Creighton Broadhurst’s day at the executions (additional design by Amber Underwood) is a cool eventure, but does have two minor weaknesses: For one, the lack of anything pertaining to DCs beyond the rumors and context, while probably intended, means that this is pretty much almost system neutral in all but name, when e.g. thieves etc. would have warranted some guidance; secondly, the execution’s scene per se has no map – just a small excerpt from Languard’s map, and that doesn’t show the details, like the place where things happen, stands, etc. – and since there’s a decent chance at one point that the characters try to save someone or prevent the like, this makes that component of the supplement slightly less useful than it could have been. As such, my final verdict will be 4.5 stars, rounded down: A good and flavorful offering, but one that requires a bit of GM-work.

Endzeitgeist out.



Rating:
[4 of 5 Stars!]
A Day Out at the Executions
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A Day Out at the Executions (5e)
by Thilo G. [Featured Reviewer] Date Added: 05/26/2020 08:40:49

An Endzeitgeist.com review

The second of Raging Swan Press‘ eventures clocks in at 13 pages, 1 page front cover, 2 pages of advertisement, 1 page editorial, 1 page SRD, 1 page back cover, leaving us with 7 pages of content, so let’s take a look!

So, what is an eventure? Well, know how much or modern gaming is about tactics and combat? Now, I LOVE that, I really do. I enjoy brutal combats that are essentially numbers-puzzles. HOWEVER, this has become a very dominant paradigm, to the point where many modules consist solely of such challenges. But roleplaying is more. If you recall some truly remarkable sessions and things your players talk about, there’s a good chance that some NPCs and interactions are remembered fondly because they were NOT combat.

This is what an “eventure” is – a module or mini-event-booklet focusing on roleplaying, and NOT on combat. Okay, so what does this one offer? Well, if you’re a bit familiar with how medieval societies handled executions, you’ll know that they tended to gather quite a crowd – in many ways, the punitive systems back in that day generated a kind of spectacle. (For more insight on how executions were handled in the 16th century and the realities of the hangman’s job back then, I recommend checking out the diary of Meister Franz Schmidt of Nuremberg and/or Joel F. Harrington’s “The Faithful Executioner”– there are solid English books on that topic, and if you’re fluent in German, I’d recommend checking out the scans of his diary!)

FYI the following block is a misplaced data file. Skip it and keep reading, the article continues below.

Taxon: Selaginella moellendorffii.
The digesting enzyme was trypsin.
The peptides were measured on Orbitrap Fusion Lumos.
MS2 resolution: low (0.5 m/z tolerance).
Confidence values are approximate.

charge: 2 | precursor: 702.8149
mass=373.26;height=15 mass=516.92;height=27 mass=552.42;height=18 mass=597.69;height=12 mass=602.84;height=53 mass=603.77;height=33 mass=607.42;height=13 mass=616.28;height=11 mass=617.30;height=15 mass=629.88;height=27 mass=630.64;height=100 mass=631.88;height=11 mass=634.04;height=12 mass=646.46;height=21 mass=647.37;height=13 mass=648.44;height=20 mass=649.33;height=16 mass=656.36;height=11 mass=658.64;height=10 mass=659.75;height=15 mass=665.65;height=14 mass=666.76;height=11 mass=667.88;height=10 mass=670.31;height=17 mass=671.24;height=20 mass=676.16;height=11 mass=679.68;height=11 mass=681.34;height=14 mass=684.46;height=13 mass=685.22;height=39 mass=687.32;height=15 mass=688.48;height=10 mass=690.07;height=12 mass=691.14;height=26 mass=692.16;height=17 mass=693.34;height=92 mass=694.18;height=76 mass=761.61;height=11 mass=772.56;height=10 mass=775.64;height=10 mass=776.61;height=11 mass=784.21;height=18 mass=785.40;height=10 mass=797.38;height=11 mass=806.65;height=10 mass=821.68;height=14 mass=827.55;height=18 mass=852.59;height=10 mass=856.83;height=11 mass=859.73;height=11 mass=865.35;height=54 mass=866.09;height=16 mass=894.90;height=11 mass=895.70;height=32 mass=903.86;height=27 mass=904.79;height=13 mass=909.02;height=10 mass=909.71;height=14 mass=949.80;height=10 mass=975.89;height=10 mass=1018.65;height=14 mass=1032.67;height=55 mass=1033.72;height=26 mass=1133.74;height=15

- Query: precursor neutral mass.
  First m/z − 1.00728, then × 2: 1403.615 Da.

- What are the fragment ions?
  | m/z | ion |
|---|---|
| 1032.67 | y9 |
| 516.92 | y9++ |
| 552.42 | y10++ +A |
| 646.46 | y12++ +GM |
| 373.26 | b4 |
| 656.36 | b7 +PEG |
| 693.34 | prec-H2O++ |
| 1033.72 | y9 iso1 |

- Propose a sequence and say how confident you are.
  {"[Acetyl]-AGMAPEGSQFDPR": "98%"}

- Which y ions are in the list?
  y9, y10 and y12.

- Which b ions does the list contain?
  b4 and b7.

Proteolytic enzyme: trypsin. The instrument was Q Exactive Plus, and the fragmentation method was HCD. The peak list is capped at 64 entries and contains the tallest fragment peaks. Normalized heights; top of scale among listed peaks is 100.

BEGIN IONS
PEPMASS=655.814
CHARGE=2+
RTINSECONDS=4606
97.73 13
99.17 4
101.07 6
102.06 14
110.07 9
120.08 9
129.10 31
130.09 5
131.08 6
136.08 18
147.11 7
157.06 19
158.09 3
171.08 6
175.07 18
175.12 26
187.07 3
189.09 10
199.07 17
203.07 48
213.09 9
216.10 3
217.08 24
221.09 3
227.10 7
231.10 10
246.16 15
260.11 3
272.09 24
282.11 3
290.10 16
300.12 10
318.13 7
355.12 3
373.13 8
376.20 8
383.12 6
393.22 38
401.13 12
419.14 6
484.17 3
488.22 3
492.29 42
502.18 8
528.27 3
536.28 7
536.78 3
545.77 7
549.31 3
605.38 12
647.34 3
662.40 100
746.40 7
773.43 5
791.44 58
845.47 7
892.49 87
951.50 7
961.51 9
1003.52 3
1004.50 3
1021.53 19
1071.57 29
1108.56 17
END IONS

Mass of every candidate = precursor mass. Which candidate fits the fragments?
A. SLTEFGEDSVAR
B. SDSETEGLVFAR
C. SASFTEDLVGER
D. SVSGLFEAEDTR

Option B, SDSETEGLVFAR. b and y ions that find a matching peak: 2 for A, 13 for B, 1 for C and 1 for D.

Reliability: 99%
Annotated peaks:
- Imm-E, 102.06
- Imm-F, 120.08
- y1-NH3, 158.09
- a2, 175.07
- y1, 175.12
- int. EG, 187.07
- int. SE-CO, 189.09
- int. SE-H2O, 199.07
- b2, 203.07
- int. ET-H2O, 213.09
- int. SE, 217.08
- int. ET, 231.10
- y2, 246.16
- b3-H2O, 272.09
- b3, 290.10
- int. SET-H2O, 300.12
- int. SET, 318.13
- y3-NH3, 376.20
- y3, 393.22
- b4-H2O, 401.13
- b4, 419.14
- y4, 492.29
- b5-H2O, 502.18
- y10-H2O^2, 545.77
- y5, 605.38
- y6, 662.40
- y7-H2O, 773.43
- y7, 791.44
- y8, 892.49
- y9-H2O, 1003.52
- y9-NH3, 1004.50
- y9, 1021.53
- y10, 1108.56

But I digress – if you need hooks for your players, a couple of them are provided, and then, the supplement features an overview of justice in the Duchy of Ashlar – the brutal punishments are described, and while not reveling in the realities, the descriptions are all about, well, executions. With classics like sawing and the breaking wheel included. The module is situated in the lavishly-detailed city of Languard, namely the low city, (see City Backdrops: Languard and the Languard Locations-series) and as such explains the history of the Traitor’s Gate, but the eventure remains pretty easy to adapt to other environments. The Last Chance tavern, with rules-less notes on NPCs and prices provided alongside two hooks certainly sees some serious business.

Since an execution is an event, a lot of people will show up – as such, the eventure provides the fluff-centric write-ups for such NPCs and groups them by category: We get, for example, write-ups for 4 beggars, including cripples to a madwoman and a charlatan. The NPcs herein reference the default 5e-statblocks. Nice: One of these individuals also acts as a possible link to Shadowed Keep of the Borderlands. Street vendors and entertainers, as well as other townsfolk, are provided as well, and the section is supplemented by a list of 12 rumors, with proper DCs provided..